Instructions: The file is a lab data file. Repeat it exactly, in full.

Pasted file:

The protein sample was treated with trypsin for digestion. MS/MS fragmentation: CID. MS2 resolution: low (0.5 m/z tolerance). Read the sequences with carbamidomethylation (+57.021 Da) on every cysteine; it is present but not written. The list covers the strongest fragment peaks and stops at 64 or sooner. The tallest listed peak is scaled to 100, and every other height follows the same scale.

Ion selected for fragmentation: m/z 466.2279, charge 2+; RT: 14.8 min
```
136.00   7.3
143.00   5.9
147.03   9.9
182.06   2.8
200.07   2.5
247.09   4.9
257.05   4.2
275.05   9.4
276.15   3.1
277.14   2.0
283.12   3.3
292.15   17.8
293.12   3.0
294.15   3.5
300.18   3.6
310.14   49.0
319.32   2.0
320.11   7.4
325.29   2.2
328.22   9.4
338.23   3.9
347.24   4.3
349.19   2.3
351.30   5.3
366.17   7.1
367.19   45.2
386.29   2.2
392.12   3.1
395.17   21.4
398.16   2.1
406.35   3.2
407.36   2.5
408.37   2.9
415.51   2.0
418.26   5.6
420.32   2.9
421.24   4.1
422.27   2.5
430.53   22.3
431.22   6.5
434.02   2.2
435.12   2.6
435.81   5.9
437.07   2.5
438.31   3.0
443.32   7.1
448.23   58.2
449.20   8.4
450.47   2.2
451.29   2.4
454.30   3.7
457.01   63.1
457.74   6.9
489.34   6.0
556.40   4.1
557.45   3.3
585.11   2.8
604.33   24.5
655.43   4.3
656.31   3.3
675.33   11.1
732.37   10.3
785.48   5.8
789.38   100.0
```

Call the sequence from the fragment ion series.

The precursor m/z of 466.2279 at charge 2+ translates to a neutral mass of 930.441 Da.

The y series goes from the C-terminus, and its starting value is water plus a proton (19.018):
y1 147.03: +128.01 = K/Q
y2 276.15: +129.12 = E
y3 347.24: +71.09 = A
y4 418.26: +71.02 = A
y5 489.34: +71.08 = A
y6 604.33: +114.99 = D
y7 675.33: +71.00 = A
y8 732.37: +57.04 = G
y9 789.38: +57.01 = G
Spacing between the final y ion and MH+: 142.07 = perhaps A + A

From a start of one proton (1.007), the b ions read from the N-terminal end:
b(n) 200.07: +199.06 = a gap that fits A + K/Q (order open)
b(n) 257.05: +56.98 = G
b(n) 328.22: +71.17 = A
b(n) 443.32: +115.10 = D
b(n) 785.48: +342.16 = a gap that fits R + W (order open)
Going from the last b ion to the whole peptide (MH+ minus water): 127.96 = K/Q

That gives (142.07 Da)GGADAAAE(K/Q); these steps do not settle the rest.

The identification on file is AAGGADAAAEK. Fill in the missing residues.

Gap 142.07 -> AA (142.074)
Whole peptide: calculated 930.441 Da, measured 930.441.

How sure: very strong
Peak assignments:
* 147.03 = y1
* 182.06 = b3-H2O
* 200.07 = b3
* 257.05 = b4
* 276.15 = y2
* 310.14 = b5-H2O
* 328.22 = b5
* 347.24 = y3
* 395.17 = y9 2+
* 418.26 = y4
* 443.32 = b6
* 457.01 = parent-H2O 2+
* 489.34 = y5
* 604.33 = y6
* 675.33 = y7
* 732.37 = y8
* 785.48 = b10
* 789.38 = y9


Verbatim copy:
The protein sample was treated with trypsin for digestion. MS/MS fragmentation: CID. MS2 resolution: low (0.5 m/z tolerance). Read the sequences with carbamidomethylation (+57.021 Da) on every cysteine; it is present but not written. The list covers the strongest fragment peaks and stops at 64 or sooner. The tallest listed peak is scaled to 100, and every other height follows the same scale.

Ion selected for fragmentation: m/z 466.2279, charge 2+; RT: 14.8 min
```
136.00   7.3
143.00   5.9
147.03   9.9
182.06   2.8
200.07   2.5
247.09   4.9
257.05   4.2
275.05   9.4
276.15   3.1
277.14   2.0
283.12   3.3
292.15   17.8
293.12   3.0
294.15   3.5
300.18   3.6
310.14   49.0
319.32   2.0
320.11   7.4
325.29   2.2
328.22   9.4
338.23   3.9
347.24   4.3
349.19   2.3
351.30   5.3
366.17   7.1
367.19   45.2
386.29   2.2
392.12   3.1
395.17   21.4
398.16   2.1
406.35   3.2
407.36   2.5
408.37   2.9
415.51   2.0
418.26   5.6
420.32   2.9
421.24   4.1
422.27   2.5
430.53   22.3
431.22   6.5
434.02   2.2
435.12   2.6
435.81   5.9
437.07   2.5
438.31   3.0
443.32   7.1
448.23   58.2
449.20   8.4
450.47   2.2
451.29   2.4
454.30   3.7
457.01   63.1
457.74   6.9
489.34   6.0
556.40   4.1
557.45   3.3
585.11   2.8
604.33   24.5
655.43   4.3
656.31   3.3
675.33   11.1
732.37   10.3
785.48   5.8
789.38   100.0
```

Call the sequence from the fragment ion series.

The precursor m/z of 466.2279 at charge 2+ translates to a neutral mass of 930.441 Da.

The y series goes from the C-terminus, and its starting value is water plus a proton (19.018):
y1 147.03: +128.01 = K/Q
y2 276.15: +129.12 = E
y3 347.24: +71.09 = A
y4 418.26: +71.02 = A
y5 489.34: +71.08 = A
y6 604.33: +114.99 = D
y7 675.33: +71.00 = A
y8 732.37: +57.04 = G
y9 789.38: +57.01 = G
Spacing between the final y ion and MH+: 142.07 = perhaps A + A

From a start of one proton (1.007), the b ions read from the N-terminal end:
b(n) 200.07: +199.06 = a gap that fits A + K/Q (order open)
b(n) 257.05: +56.98 = G
b(n) 328.22: +71.17 = A
b(n) 443.32: +115.10 = D
b(n) 785.48: +342.16 = a gap that fits R + W (order open)
Going from the last b ion to the whole peptide (MH+ minus water): 127.96 = K/Q

That gives (142.07 Da)GGADAAAE(K/Q); these steps do not settle the rest.

The identification on file is AAGGADAAAEK. Fill in the missing residues.

Gap 142.07 -> AA (142.074)
Whole peptide: calculated 930.441 Da, measured 930.441.

How sure: very strong
Peak assignments:
* 147.03 = y1
* 182.06 = b3-H2O
* 200.07 = b3
* 257.05 = b4
* 276.15 = y2
* 310.14 = b5-H2O
* 328.22 = b5
* 347.24 = y3
* 395.17 = y9 2+
* 418.26 = y4
* 443.32 = b6
* 457.01 = parent-H2O 2+
* 489.34 = y5
* 604.33 = y6
* 675.33 = y7
* 732.37 = y8
* 785.48 = b10
* 789.38 = y9